How Much Does Your Caffeine Routine Contribute to the Waste Footprint?

By Victoria Howland, Civil Engineer and member of Pare’s Sustainable Design Committee

Each morning you wake up, get ready for the work day, and reach for that delicious, aromatic and caffeinated beverage…which is filling our country’s landfills. Yes, I’m talking about coffee. An estimated 83% of adults in the United States drink 587 million cups of coffee a year. Coffee provides us with caffeine to keep us alert through the day and antioxidants to keep us healthy. This miracle beverage has even been linked to reducing our risk of getting (liver) cancer. So if you drink coffee, there’s no way you could be doing any harm, right? Wrong.

14060801044_1aa6113469_o_d Bin_overflowing_with_Starbucks_paper_cups

Coffee has become a large contributor of waste. Every time you go to a coffee shop and grab a cup to go, your cup contributes to the waste footprint. Some companies use paper cups, which is an easy material to recycle. But do you recycle it? Other companies use Styrofoam for its insulating properties. It’s understandably difficult to turn down a cup option which keeps both your hand and the precious liquid a desirable temperature. And these environmentally unfriendly options are of low cost to the coffee shop and consequently to you.

Professor David Tyler, a chemist at the University of Oregon, addressed Styrofoam’s “worst material” stereotype by conducting a life-cycle assessment. The results of his study demonstrated that Styrofoam cups are no worse than paper cups for the environment. The carbon footprint of a Styrofoam cup (i.e., its contribution to greenhouse gases) is less than a paper cup. However, it does take Styrofoam longer to degrade. The choice is up to you; do you care more about carbon footprint or garbage reduction?index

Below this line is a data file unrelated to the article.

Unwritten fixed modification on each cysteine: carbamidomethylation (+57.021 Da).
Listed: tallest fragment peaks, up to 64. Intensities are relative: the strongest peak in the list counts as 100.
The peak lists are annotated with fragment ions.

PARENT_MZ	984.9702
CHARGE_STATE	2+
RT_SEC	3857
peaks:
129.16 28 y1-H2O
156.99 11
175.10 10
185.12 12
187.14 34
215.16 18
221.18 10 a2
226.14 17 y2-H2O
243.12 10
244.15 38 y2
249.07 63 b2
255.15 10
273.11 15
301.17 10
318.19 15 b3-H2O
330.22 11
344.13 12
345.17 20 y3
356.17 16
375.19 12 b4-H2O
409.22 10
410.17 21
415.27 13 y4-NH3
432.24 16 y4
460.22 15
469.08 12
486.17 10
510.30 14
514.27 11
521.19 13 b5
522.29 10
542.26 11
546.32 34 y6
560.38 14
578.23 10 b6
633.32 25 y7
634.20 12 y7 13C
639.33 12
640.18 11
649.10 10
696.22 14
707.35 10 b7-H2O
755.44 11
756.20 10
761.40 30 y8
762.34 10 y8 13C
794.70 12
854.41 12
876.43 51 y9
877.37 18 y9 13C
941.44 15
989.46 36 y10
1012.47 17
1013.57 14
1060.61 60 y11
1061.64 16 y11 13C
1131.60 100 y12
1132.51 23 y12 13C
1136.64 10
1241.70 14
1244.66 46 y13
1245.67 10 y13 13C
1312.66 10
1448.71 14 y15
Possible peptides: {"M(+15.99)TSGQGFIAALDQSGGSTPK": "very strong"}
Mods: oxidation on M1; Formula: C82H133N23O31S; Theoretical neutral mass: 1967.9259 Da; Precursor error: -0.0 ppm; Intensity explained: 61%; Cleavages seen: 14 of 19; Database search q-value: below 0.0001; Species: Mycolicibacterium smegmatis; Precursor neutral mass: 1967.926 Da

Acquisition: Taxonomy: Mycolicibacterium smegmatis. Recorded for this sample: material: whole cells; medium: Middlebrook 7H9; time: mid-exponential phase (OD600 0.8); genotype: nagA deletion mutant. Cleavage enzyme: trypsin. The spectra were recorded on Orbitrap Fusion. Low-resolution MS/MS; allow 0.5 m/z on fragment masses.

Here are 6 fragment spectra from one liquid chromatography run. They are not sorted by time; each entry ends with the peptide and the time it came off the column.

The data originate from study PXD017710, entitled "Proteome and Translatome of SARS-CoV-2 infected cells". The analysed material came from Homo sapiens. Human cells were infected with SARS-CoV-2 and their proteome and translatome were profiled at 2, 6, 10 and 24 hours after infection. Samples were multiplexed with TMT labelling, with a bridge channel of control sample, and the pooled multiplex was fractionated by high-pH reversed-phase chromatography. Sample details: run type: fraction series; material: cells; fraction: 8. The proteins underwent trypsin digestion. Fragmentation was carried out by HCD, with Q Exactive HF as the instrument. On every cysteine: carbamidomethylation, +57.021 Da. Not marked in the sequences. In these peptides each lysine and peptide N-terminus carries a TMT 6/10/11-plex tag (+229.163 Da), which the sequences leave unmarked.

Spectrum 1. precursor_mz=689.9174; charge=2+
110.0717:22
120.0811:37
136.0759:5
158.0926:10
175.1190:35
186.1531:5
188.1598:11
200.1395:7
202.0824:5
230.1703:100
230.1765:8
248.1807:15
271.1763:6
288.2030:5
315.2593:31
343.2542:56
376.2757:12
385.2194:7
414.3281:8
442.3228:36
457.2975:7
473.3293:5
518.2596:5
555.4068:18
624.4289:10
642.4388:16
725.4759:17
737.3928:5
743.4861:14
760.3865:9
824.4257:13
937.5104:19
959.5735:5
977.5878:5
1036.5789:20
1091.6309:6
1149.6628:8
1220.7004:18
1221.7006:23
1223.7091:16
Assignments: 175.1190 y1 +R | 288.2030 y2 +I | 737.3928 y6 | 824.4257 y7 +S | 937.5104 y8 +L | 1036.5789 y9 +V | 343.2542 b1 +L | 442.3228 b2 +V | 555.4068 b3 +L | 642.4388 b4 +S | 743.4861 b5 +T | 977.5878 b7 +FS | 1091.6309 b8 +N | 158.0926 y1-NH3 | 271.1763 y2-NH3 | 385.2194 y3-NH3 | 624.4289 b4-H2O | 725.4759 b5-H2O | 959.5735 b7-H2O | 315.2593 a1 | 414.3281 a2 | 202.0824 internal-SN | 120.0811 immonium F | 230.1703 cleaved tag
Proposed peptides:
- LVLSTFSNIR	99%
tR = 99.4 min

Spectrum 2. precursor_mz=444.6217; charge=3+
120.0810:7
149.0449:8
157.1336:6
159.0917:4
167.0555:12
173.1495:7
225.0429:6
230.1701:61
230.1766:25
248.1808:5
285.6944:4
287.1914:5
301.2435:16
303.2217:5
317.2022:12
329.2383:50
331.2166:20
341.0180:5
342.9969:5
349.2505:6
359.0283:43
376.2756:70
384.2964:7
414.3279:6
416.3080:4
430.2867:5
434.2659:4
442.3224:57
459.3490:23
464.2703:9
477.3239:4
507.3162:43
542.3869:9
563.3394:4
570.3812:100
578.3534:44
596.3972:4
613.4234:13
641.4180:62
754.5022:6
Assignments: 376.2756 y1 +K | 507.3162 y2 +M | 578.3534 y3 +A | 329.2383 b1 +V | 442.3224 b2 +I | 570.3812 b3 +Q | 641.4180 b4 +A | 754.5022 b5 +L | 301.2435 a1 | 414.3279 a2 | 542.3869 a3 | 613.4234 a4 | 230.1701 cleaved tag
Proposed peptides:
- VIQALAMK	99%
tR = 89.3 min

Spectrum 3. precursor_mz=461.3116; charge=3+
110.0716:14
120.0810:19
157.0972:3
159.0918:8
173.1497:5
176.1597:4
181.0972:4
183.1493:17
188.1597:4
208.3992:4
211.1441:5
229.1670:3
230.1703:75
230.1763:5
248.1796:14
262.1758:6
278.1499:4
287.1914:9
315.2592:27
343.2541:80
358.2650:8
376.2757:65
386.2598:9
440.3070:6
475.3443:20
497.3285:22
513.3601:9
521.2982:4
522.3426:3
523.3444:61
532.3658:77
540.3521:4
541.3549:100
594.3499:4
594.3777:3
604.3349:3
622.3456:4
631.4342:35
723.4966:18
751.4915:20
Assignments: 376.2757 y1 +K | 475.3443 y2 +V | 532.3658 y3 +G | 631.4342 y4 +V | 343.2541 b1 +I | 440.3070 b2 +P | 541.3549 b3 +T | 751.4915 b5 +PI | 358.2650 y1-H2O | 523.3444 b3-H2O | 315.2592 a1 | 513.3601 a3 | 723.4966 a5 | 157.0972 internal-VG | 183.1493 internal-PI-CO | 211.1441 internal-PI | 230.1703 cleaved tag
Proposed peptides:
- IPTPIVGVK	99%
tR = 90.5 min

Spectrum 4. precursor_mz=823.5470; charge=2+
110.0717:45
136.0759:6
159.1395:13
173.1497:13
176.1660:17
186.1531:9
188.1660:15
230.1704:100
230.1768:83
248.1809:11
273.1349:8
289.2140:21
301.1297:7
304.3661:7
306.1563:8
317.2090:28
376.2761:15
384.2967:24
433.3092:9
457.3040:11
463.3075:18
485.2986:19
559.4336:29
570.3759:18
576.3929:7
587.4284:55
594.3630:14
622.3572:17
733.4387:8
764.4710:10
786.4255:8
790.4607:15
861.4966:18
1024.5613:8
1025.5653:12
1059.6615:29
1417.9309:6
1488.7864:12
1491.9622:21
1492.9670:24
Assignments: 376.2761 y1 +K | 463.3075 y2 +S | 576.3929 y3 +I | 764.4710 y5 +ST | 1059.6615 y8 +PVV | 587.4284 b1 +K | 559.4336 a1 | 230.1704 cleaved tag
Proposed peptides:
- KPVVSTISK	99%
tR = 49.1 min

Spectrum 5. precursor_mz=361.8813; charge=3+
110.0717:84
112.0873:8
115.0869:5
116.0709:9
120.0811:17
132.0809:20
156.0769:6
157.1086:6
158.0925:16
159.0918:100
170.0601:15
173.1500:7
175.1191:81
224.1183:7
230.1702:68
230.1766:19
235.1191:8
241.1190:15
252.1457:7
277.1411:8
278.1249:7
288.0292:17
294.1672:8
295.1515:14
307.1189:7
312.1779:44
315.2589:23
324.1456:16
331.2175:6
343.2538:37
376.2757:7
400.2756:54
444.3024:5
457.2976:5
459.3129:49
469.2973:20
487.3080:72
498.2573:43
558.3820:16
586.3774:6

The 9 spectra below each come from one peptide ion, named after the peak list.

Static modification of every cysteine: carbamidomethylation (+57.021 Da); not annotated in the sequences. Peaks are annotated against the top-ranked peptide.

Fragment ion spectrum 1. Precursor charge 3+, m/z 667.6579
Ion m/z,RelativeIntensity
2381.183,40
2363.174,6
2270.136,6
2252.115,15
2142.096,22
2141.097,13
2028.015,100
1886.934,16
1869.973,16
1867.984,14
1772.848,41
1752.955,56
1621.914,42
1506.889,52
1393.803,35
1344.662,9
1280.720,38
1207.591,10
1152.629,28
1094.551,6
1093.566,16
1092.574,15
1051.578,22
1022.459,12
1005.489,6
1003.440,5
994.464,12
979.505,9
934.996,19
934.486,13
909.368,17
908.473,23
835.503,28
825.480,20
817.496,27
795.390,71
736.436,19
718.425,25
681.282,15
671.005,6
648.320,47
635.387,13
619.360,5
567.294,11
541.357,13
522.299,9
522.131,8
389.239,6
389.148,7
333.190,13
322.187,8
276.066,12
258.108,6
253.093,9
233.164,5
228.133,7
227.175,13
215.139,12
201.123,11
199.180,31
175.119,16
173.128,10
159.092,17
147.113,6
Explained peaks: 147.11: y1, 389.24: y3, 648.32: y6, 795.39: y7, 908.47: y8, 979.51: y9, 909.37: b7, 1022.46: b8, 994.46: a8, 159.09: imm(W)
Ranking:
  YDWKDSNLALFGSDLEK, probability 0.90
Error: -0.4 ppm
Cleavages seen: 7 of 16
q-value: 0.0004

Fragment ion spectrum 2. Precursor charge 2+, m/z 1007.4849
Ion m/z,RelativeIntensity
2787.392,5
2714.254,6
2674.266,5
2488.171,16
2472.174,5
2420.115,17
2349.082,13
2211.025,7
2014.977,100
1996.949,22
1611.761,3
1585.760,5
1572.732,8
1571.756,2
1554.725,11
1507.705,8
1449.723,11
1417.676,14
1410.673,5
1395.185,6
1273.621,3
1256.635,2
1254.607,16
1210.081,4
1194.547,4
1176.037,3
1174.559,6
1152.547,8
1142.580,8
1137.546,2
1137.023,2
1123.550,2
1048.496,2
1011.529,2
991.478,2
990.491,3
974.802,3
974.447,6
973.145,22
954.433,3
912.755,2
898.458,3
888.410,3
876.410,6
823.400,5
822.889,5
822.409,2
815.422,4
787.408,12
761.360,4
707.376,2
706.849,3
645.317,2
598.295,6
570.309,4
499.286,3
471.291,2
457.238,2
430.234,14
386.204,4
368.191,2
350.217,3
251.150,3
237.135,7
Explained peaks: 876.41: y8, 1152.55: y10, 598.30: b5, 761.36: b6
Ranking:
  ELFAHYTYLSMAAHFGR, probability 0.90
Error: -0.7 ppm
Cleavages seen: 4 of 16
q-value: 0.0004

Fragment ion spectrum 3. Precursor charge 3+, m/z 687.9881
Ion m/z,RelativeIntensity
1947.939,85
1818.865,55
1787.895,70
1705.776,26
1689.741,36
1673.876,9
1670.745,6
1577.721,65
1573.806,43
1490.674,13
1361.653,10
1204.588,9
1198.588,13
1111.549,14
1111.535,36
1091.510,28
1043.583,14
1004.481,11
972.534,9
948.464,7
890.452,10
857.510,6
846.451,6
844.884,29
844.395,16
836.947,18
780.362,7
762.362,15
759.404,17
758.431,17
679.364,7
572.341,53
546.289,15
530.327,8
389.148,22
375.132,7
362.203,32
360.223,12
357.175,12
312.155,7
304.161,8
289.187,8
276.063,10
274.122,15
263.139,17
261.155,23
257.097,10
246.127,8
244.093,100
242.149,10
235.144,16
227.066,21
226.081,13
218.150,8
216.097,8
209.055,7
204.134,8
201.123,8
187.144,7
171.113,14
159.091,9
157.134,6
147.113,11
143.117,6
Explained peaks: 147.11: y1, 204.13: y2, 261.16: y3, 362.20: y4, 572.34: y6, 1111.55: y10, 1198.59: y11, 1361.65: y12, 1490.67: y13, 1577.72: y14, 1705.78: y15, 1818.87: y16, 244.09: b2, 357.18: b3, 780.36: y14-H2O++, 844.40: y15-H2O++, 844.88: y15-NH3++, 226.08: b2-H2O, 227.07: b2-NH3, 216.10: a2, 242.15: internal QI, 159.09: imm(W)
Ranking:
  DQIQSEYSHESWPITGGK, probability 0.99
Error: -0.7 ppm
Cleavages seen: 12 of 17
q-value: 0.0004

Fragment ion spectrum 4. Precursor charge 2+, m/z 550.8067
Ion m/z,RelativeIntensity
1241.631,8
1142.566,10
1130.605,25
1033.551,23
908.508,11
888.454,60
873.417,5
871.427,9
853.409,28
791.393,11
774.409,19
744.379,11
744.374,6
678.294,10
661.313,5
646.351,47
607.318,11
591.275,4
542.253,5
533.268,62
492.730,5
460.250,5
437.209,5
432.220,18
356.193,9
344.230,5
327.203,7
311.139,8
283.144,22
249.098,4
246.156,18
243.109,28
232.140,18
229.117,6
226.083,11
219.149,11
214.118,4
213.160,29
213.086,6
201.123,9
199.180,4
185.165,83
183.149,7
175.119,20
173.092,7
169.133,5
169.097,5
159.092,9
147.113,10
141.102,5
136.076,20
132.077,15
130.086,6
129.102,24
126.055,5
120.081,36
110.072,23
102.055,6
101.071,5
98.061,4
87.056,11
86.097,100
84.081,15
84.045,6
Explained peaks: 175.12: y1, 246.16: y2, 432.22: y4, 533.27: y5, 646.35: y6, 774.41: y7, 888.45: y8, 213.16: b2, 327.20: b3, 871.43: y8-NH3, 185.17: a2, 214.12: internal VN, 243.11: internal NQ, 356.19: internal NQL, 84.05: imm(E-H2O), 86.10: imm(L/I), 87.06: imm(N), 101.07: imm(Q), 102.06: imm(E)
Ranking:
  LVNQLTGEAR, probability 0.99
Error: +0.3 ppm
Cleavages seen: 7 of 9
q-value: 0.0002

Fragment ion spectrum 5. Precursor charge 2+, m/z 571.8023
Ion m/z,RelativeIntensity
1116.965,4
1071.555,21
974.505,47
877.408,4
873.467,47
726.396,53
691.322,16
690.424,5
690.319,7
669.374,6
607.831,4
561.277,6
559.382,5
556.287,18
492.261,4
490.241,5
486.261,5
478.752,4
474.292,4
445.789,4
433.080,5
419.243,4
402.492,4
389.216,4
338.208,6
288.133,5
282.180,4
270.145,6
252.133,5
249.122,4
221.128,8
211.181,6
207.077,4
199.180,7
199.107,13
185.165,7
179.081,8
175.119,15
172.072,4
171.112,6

Before we’re able to take a sip, we need to address another important coffee waste concern which is infamous in the New England region: the double cup. Found in both icy and sweltering temperatures, Dunkin Donuts and other coffee shops allow you to request your iced coffee in a cup within a cup. In the colder weather, your plastic drink cup is slid into a Styrofoam cup to keep the iced coffee from chilling your already chilled hands. In the warm weather, the Styrofoam second cup catches the condensation from your refreshingly cold drink. In both cases, the Styrofoam cup is being added as an insulator. And in both cases, you are contributing twice the amount of waste to the garbage.IMG_0829

And it’s not just cups that are filling our landfills.

In recent years, the single-serve coffee brewer has been at the forefront of home brewing. Keurig (now owned by Green Mountain Coffee Roasters) developed the K-Cup brewing system in the mid-1990s. As most of you know, it consists of a brewer and a K-Cup – a plastic container with a filter and 11 grams of ground coffee beans, vacuum sealed to prevent oxidation. The plastic container is made from a special plastic mix designed to withstand the heated brewing process. The brewer punctures a hole in the top and bottom of the K-Cup and passes hot water through the cup and into a mug. Once the K-Cup is brewed, it is disposed of, and it becomes a component of our waste footprint. While coffee grounds are compostable, K-Cup plastic containers are not. That isn’t to say they aren’t reusable though! Click the image below for ways to reuse your office’s K-Cups.